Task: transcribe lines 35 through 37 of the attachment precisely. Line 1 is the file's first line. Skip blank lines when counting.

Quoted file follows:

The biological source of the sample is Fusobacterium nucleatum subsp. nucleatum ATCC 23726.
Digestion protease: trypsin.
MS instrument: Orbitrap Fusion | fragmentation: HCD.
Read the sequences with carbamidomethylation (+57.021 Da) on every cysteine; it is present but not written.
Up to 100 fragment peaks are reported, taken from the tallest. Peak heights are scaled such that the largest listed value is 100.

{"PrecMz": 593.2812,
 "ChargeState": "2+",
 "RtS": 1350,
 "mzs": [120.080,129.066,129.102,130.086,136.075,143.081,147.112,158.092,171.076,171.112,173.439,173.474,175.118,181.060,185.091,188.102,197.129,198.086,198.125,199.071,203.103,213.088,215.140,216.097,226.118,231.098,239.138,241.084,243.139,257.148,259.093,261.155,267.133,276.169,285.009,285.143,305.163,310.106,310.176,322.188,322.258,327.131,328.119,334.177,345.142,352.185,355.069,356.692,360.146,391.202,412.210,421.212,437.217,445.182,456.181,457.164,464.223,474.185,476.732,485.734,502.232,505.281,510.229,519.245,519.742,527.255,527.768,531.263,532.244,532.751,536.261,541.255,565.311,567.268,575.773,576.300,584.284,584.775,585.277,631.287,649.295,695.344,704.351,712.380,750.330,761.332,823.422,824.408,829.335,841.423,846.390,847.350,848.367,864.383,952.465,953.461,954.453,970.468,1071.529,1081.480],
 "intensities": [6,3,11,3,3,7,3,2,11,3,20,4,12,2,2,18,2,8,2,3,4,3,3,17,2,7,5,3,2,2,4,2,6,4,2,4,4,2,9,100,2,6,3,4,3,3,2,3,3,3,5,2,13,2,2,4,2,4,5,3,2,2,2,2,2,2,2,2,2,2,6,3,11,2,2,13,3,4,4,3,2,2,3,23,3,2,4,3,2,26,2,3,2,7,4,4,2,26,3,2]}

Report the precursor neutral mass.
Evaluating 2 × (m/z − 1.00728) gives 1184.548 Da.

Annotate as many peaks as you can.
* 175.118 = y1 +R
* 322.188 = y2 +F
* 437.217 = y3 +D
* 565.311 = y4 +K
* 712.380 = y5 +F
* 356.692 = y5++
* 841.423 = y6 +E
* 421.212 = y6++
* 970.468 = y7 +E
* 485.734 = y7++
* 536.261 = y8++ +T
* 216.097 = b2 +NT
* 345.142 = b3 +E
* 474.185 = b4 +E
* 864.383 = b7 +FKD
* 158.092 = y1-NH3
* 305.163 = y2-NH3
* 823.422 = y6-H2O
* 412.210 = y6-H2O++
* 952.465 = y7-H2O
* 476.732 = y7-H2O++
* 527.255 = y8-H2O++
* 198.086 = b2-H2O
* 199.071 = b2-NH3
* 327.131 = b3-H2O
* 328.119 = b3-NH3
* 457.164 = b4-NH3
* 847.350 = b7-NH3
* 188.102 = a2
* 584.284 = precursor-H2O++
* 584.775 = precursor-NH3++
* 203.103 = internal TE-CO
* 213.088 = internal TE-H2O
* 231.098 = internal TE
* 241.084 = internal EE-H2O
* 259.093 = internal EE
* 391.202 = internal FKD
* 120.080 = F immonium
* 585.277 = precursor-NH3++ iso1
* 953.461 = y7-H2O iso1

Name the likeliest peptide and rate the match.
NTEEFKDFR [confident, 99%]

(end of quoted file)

* 527.255 = y8-H2O++
* 198.086 = b2-H2O
* 199.071 = b2-NH3